HOUSE OF THE VESTAL VIRGINS
Rodolfo Lanciani. Ancient Rome in the Light of Recent Discoveries, 1898.
The fall of a Vestal was regarded as incest. The expiation was terrible. The unfortunate girl, as soon as the trial was over and the condemnation pronounced, was divested of the distinctive garments of the order, and flogged by the judges themselves. Then the funeral procession was organized. The culprit, covered by a pall and lying the hearse, was brought through the Forum, the Long Street (Vicus longus), and the High Street (Alta Semita), to the Porta Collina, amidst the mourning and dejected crowd of her friends and relatives. Let us quote the thrilling account of an execution given by Plutarch: “The Vestal convicted of incest is buried alive in the neighborhood of the Porta Collina, under the Agger of Servius Tullius. Here is a crypt, small in size, with an opening in the vault, through which the ladder is lowered; it is furnished with a bed, an oil lamp, and a few scanty provisions, such as bread, water, milk, and oil. These provisions (in fact, a refinement of cruelty) are prepared because it would appear a sacrilege to condemn to starvation women formerly consecrated to the gods. The unfortunate culprit is brought here in a covered hearse, to which she is tied with leather straps, so that it is impossible that her sighs and lamentations should be heard by the attendant mourners. The crowd opens silently for the passage of the hearse; not a word is pronounced, not a murmur is heard. Tears stream from the eyes of every spectator. It is impossible to imagine a more horrible sight; the while city is shaken with terror and sorrow. The hearse being brought to the edge of the opening, the executioner cuts the bands, and the high-priest mutters an inaudible prayer, and lifts up his arms towards the gods, before bidding the culprit good-bye. He follows and assists her to the top of the ladder, and turns back at the fatal instant of her disappearance. As soon as she reaches the bottom, the ladder is removed, opening is sealed, and a large mass of earth is heaped upon the stone that seals it, until the top of the embankment is reached, and every trace of the execution made to disappear.”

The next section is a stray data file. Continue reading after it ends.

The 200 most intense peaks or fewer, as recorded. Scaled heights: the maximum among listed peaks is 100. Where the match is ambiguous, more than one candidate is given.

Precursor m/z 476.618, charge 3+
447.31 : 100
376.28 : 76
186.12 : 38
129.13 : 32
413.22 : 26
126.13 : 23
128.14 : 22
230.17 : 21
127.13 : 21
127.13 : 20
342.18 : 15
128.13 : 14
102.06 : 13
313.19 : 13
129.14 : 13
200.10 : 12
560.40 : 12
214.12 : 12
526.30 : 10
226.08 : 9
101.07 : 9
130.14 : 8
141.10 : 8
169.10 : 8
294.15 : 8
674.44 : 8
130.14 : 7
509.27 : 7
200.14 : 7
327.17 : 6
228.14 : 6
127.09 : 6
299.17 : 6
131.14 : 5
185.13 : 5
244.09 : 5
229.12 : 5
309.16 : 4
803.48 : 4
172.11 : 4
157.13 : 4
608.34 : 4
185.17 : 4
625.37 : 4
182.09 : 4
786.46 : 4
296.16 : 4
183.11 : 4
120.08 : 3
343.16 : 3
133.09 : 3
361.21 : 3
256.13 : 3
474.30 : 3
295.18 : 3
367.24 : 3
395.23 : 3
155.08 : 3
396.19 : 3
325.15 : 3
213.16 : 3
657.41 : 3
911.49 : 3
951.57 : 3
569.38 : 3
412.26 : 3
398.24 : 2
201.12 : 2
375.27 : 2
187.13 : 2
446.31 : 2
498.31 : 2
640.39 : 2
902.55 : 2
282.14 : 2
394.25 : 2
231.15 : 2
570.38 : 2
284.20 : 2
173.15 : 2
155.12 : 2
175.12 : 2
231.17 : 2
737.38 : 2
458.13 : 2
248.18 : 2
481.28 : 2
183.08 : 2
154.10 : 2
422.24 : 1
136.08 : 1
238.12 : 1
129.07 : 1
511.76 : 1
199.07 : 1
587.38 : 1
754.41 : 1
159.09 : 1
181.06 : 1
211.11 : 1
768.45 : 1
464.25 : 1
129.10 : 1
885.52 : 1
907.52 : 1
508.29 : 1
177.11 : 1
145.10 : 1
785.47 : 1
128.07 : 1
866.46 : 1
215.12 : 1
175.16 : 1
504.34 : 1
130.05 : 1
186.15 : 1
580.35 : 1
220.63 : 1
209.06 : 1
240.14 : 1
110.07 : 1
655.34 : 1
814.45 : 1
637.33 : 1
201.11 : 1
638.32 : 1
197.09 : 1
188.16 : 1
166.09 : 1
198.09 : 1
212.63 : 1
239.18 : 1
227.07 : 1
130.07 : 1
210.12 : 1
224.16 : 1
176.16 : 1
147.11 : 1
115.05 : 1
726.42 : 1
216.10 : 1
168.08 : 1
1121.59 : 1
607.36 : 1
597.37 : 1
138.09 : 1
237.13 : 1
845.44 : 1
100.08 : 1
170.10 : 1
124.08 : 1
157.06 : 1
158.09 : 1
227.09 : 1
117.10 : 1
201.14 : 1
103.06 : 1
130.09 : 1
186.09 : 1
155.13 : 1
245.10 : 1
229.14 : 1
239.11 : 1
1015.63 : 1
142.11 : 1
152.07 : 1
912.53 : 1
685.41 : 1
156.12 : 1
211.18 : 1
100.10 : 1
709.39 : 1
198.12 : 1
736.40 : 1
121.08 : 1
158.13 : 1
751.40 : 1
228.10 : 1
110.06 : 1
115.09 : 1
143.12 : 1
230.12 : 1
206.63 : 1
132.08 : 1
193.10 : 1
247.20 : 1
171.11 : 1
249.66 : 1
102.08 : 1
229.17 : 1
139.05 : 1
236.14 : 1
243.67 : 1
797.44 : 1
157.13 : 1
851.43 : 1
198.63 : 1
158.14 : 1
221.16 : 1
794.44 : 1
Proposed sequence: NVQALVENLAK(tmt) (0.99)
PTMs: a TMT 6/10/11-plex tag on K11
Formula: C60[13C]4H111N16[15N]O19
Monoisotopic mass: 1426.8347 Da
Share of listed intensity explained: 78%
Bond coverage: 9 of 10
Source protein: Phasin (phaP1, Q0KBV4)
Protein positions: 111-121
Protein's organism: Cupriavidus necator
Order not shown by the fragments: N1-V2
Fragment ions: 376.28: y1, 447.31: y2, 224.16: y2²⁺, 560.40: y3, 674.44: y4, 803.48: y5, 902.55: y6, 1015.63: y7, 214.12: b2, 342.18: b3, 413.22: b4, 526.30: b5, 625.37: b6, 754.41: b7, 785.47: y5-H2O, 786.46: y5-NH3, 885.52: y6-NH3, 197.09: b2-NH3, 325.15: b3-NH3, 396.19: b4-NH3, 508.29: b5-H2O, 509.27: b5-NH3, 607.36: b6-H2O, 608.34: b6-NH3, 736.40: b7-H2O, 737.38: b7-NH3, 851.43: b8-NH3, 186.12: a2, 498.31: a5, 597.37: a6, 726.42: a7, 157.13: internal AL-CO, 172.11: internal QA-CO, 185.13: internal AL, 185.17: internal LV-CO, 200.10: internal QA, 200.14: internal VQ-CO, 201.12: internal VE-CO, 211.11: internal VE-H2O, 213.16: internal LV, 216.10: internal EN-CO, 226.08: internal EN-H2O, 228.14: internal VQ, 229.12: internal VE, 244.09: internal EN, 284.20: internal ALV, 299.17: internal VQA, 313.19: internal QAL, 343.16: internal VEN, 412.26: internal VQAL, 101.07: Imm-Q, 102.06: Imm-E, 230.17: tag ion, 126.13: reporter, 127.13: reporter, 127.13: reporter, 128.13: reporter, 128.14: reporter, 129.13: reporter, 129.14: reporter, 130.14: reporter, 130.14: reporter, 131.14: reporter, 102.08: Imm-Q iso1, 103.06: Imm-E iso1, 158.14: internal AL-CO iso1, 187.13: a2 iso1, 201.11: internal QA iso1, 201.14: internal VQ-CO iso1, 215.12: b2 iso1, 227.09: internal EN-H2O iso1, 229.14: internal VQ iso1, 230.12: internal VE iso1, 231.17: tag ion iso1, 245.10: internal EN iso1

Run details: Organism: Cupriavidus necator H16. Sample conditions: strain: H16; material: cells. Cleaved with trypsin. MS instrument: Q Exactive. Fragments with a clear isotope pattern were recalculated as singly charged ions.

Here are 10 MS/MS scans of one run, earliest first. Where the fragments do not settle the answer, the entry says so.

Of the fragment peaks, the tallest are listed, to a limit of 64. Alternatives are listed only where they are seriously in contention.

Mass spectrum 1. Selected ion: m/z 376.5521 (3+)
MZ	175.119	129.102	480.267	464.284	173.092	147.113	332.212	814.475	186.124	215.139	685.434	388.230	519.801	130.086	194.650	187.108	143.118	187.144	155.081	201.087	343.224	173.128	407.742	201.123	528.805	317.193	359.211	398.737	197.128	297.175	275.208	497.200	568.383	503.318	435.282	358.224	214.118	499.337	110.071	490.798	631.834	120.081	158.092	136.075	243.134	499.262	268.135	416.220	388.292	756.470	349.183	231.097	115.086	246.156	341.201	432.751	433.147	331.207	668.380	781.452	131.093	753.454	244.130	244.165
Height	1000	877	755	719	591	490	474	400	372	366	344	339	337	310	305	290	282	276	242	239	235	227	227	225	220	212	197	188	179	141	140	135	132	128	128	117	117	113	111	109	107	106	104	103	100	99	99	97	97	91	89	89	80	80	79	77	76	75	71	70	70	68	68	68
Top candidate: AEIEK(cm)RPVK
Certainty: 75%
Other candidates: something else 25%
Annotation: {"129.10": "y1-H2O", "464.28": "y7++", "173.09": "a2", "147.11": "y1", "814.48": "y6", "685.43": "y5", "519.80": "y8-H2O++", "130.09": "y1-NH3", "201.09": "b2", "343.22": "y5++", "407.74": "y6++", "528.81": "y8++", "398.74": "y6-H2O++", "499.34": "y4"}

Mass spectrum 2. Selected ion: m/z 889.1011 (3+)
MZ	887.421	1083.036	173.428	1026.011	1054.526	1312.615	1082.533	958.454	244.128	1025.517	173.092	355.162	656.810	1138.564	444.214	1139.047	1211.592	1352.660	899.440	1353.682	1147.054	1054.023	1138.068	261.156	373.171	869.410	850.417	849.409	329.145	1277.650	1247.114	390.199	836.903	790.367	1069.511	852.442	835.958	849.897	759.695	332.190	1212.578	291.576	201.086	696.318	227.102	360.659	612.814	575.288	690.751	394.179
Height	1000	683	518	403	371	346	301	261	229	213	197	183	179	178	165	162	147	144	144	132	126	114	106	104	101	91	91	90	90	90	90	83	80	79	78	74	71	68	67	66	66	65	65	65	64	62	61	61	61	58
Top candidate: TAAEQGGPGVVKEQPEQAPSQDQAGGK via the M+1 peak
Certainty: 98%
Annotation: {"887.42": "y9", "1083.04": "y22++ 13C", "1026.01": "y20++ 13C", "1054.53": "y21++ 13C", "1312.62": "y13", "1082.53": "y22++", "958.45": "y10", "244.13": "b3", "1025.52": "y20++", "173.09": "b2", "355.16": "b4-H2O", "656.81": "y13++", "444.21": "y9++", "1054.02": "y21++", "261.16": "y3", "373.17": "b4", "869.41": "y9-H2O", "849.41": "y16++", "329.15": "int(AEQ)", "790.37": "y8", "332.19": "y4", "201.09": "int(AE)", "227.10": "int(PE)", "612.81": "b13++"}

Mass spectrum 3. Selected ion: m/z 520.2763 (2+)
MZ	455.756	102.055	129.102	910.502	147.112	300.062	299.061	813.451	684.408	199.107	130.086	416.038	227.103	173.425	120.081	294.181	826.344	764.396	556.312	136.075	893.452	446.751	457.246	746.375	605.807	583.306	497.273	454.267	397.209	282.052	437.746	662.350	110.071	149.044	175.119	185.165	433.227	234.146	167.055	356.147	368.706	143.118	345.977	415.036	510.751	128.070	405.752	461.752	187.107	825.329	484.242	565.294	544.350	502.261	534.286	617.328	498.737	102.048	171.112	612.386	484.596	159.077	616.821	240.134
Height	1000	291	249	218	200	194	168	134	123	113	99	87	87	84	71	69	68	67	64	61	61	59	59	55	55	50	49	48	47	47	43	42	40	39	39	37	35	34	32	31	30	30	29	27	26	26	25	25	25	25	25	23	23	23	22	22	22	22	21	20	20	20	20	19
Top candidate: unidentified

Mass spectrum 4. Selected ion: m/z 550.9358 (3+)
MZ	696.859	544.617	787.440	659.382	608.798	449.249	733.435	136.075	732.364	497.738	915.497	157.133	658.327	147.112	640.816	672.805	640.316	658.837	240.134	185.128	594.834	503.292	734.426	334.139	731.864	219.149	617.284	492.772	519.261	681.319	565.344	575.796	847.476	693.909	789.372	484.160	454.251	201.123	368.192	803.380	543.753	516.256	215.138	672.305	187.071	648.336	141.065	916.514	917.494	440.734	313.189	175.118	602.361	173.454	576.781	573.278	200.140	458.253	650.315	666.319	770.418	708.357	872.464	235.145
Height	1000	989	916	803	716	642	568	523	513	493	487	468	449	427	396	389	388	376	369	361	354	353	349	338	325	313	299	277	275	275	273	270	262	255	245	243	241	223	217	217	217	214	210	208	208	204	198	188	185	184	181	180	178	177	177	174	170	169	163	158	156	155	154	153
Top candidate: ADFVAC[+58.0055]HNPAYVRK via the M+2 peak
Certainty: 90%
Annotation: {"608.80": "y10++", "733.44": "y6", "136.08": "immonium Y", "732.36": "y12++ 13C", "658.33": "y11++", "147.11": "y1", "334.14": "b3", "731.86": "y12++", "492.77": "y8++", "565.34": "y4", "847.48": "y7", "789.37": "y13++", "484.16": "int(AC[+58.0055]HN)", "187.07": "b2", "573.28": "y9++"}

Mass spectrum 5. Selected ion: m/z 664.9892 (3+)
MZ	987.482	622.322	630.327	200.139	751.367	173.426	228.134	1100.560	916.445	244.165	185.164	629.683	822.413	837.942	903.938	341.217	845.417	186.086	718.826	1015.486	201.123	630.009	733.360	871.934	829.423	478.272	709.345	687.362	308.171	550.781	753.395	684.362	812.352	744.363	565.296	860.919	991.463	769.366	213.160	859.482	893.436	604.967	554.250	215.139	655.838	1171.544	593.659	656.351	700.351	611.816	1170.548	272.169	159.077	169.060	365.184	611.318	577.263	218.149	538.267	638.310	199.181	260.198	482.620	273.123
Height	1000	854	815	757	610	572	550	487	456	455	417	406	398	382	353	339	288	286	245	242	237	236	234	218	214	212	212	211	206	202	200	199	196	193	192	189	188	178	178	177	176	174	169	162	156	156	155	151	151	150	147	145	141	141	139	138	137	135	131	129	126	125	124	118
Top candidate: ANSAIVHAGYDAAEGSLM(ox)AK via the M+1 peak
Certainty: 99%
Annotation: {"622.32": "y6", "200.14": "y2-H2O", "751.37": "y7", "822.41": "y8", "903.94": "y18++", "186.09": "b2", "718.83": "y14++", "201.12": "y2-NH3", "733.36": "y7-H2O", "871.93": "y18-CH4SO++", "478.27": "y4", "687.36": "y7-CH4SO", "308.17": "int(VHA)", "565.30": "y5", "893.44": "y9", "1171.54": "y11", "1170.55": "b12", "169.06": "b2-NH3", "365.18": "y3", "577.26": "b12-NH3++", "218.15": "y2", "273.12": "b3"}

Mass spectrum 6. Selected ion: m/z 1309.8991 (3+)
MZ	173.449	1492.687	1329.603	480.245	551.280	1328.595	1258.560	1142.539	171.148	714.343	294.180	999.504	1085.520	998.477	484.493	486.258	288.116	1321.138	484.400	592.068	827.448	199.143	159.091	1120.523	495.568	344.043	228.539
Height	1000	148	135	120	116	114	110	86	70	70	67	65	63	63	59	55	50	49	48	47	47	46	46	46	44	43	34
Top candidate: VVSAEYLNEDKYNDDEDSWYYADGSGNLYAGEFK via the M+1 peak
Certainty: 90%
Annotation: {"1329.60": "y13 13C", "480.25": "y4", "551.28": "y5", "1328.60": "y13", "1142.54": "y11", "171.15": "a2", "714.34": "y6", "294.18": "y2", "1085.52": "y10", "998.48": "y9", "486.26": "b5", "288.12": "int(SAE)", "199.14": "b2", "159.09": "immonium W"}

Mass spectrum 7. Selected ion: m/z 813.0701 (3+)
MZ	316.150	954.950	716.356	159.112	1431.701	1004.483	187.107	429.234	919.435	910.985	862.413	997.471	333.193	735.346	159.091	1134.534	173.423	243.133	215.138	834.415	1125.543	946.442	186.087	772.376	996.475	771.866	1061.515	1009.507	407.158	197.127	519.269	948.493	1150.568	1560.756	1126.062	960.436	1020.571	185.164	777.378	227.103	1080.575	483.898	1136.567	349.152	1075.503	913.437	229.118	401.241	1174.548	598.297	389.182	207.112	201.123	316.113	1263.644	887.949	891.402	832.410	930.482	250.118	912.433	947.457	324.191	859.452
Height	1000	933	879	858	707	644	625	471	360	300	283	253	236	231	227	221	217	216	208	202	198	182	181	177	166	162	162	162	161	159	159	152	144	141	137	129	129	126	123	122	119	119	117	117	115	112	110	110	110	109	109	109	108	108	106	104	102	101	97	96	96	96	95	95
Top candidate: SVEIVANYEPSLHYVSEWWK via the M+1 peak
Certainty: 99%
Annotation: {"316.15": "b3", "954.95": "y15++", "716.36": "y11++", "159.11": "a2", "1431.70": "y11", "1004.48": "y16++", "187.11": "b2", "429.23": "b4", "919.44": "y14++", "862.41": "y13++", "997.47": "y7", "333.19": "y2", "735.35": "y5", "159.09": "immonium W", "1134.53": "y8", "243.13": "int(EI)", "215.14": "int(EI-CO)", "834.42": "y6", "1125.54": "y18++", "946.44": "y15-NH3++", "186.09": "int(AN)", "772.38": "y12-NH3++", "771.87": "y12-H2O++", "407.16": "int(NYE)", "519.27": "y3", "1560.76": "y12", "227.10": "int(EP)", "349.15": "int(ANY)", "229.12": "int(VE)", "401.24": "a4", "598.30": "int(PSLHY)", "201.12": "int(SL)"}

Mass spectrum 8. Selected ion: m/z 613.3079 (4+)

Lanciani, Rodolfo Amedeo. Ancient Rome in the Light of Recent Discoveries. Houghton, Mifflin and Company Boston and New York, 1898.